Volkswagen Eos review
The VW Eos folding hard-top convertible was refreshed in 2011, and it's now sharper and more stylish than ever
The Volkswagen Eos is a stylish four-seater convertible which provides a mix of excellent ride comfort, sporty handling and impressive refinement. The clever folding hard-top roof slots neatly into the boot when stowed, and can be raised or lowered in around 20 seconds. The engine line-up is slightly limited, but they are all strong performers. There's a generous amount of kit in the cabin, and even entry-level models getting a sunroof, air-conditioning, electric windows and rear parking sensors. Go for a top-spec model and you get heated leather seats as standard.
Our choice: Eos 1.4 TSI SE
Following its refresh in 2011, the Volkswagen Eos received updates to the front and rear styling, including introducing Volkswagen's family face to the front end. It now gets a four-bar chrome grille and neater headlights. The styling updates can't hide the fact that the boot looks slightly out of proportion though – mainly to accommodate the folding roof. But the cabin feels bulletproof and the quality of materials is excellent. There is room in the back seats for two adults and there's not too much wind buffeting with the roof down.
The entry-level 1.4 TSI BlueMotion Technology boasts 121bhp and feels powerful enough most of the time. Though it may be worth upgrading to the 158bhp 1.4 TSI engine which cuts the 0-62mph by 2.1 seconds to 8.8 seconds. A 2.0 TSI engine with 207bhp is the quickest in the line-up. There is also an efficient 2.0 TDI diesel with 138bhp. The Eos is predictable and safe through the bends, with responsive steering and taut body control, even with the roof down. Sport models are slightly sharper thanks to stiffer suspension.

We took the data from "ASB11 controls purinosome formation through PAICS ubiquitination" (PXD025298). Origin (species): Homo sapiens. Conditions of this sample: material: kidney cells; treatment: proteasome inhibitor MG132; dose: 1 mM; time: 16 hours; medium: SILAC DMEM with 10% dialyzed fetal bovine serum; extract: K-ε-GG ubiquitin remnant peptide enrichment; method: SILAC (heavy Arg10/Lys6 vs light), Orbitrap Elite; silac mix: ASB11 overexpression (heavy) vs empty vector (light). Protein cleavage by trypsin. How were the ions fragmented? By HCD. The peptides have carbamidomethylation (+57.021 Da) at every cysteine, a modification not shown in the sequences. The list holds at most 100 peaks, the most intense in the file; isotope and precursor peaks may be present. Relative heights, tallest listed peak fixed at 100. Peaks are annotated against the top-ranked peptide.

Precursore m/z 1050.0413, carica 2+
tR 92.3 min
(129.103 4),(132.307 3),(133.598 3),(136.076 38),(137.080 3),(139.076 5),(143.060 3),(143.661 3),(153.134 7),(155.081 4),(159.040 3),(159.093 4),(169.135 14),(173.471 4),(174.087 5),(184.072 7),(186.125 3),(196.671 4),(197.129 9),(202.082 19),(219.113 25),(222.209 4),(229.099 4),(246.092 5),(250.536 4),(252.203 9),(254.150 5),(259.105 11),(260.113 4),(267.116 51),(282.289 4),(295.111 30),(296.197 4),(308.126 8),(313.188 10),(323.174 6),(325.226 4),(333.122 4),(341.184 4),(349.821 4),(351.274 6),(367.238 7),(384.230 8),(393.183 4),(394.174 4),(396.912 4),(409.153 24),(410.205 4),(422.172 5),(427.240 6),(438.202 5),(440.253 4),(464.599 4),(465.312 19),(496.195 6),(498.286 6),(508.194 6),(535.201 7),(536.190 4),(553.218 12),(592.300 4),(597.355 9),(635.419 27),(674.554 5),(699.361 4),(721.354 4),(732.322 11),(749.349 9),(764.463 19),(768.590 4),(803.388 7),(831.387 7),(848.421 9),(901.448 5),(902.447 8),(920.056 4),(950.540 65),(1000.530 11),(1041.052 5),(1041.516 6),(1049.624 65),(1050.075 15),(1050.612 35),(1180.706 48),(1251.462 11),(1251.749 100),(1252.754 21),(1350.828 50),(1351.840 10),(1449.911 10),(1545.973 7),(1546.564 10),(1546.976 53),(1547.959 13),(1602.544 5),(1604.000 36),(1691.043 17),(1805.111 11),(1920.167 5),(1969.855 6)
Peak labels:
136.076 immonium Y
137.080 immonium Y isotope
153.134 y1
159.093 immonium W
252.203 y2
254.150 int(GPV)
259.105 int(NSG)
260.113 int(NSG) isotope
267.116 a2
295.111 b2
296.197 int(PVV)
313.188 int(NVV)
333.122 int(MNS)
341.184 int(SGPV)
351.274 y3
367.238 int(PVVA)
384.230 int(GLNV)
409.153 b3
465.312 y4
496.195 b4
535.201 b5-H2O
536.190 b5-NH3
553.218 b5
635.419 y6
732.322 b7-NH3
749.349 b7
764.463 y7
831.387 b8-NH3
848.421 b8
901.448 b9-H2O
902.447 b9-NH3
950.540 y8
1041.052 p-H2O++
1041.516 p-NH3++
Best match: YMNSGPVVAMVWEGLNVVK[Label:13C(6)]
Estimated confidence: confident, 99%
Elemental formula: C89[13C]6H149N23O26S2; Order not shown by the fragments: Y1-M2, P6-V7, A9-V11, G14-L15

The Eos scored four out of a possible five stars for safety in the Euro NCAP test. It has side, driver, passenger and curtain airbags as well as hidden roll hoops which deploy in split seconds in the event of the car flipping. A few owners reported rattles and squeaks on the pre-facelift Eos, as well as some problems with the complicated roof mechanism.
With the roof up boot space is quite generous at 380 litres, but folding the top away sees this figure drop to just 205 litres. For the facelifted model, Volkswagen has introduced the ability to lower or raise the roof remotely from the keyfob, which can be useful considering it takes 25 seconds.
There's not one engine in the Eos line-up which is particularly expensive to run. Worst of the bunch is the 2.0 TSI, but this still returns 39.8mpg. The diesel is best with 58.9mpg and CO2 emissions of 125g/km, which means free road tax for the first year. Volkswagen offers a three-year/30,000 mile fixed price service plan.